The habit of smoking or chewing tobacco and other mind-altering substances is timeless. For many centuries however, tobacco was unknown in Europe, as were many other plants, fruits, vegetables and goods including cocoa and its derivative, chocolate.
Like many other products from the so called New World, tobacco was seen with the same suspicion. But from some humble dried leaves in a clay pipe was born one of the largest industrial empires of our time - The tobacco industry.
It has also been proven however, that tobacco is toxic, dangerous and progressively reduces one's good health. Millions of people die each year as a result of tobacco consumption, making it the deadliest drug ever known.
But just a century ago, the impact of smoking on a person's health was hardly known or understood. To the contrary, it was even considered healthy to smoke by some back then.
This mentality and culture led tobacco manufacturers to redesign the format of their products as well as the packaging and external design. This to be more appealing to women as well as children. Collectable trading cards were duly inserted within cigarette packs as a further lure.
IMAGE NEW WORLD
DOCTOR'S SPECIAL IMAGE
CIGARETTE CARDS IMAGE
The industrial progress and economic boom of the late Victorian era made tobacco products and readily rolled cigarettes available everywhere and to everybody for the first time.
As the clocks spun forward, society started to learn about the dangers of smoking. This progression of knowledge led to an ongoing evolution of the cigarette box, reflecting the steps of change. A humble cigarette pack can serve as a primary example of the timeline defining how we were then and now, a journey of change over time.
From a lavish and alluring gold-fringed pack to the horrendous full-colour photo close-ups of cancerous limbs and organs.
One of the most successful, and possibly overlooked, sectors of Maltese industry during the first half of the 20th Century is the manufacture of tobacco and smoking products. Although several might have heard about a few of the more prolific companies, such as Cousis, Colombos & Licari, most people nowadays remain unaware of the relatively large number of local brands concerned with this trade. Even less known is the resulting variety and names of their products, now long gone from retailers' shelves and display cabinets.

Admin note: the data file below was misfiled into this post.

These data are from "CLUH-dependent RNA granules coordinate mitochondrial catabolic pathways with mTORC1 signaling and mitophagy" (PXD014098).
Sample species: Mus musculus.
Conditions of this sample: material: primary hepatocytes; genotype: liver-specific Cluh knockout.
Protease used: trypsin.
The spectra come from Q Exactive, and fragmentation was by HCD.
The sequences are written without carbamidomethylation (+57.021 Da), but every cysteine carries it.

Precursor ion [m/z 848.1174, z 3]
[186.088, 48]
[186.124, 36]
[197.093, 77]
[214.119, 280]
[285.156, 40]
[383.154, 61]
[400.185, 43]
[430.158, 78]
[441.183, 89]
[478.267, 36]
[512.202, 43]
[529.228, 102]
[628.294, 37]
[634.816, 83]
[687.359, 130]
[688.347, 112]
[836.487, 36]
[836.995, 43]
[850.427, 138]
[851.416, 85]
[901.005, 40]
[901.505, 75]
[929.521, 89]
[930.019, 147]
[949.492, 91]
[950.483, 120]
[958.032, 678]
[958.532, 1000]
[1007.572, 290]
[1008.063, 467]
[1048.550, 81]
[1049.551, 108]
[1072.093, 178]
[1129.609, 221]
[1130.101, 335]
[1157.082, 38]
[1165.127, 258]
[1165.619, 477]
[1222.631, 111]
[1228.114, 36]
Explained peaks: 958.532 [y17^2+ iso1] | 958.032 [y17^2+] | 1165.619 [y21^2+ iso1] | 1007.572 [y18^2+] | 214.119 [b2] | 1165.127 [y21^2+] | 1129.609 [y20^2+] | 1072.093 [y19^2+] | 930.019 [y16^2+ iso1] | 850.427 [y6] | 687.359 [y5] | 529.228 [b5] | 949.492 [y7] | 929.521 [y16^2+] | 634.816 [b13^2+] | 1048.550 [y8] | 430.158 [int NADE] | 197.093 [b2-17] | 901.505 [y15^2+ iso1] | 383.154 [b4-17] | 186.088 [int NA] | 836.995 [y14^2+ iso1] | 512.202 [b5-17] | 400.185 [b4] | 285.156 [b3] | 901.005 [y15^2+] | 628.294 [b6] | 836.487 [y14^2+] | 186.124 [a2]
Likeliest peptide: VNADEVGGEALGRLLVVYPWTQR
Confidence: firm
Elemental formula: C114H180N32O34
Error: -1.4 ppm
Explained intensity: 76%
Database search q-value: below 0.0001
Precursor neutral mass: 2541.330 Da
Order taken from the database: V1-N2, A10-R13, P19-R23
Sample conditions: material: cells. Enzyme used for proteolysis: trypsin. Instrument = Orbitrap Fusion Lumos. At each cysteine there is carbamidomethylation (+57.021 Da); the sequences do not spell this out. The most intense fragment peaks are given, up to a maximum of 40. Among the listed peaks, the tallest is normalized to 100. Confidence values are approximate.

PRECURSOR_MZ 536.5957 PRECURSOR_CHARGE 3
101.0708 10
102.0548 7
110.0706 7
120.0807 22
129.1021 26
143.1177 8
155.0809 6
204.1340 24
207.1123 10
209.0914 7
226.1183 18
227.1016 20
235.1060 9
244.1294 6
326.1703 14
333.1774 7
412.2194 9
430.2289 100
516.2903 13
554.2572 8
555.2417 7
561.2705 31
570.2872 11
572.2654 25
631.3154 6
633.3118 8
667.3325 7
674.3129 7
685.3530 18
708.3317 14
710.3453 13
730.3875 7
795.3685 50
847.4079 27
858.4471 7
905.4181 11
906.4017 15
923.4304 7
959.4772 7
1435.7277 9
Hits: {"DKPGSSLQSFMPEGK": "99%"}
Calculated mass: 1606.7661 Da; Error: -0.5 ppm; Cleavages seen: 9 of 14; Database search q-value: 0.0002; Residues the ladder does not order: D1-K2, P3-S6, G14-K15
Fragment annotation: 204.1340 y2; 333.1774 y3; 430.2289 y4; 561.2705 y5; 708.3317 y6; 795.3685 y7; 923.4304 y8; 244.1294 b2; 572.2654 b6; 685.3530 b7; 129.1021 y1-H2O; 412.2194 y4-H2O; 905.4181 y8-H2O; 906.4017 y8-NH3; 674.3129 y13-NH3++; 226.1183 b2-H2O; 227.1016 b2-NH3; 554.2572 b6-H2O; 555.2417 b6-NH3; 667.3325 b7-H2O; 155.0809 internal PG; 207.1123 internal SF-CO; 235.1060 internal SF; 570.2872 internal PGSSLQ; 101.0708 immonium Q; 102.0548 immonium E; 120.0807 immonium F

Fading memories aside, detailed information about most of the firms and respective goods is also hard to come by. In researching our own collection, we found very little online information anywhere, beyond the odd photo of a cigarette pack or other, many a time offered for sale, and practically always with no details beyond "Vintage" or "Maltese", coupled at best with a transcript of the script on the pack. The only comprehensive attempt at defining the industry remains a 2005 publication by Anthony Zarb-Dimech, which gives a good basis, and makes an easy, interesting read. Certainly recommended as a guide to collectors and buffs, it provides most of the facts and fundamentals.
The survey does have some shortfalls however. The lack of some coloured plates and an index are two such detractions. The work also focuses on a number of better established brands and products, but is objectively rather limited when in comes to the rest. This is made clear by the author himself in stating that the work serves as a stub for further research and that much information is yet to come to light before any conclusive study and work is even possible.
We cannot but agree, and hence the absence of in-depth published or online material about Maltese tobacciana in general remains a challenge to history buffs and collectors, if not a hindrance when trying to establish the provenance and some background of examples within their interest or collections. This section of our virtual museum is intended to provide a framework of the industry based on both local and imported examples held within our archives.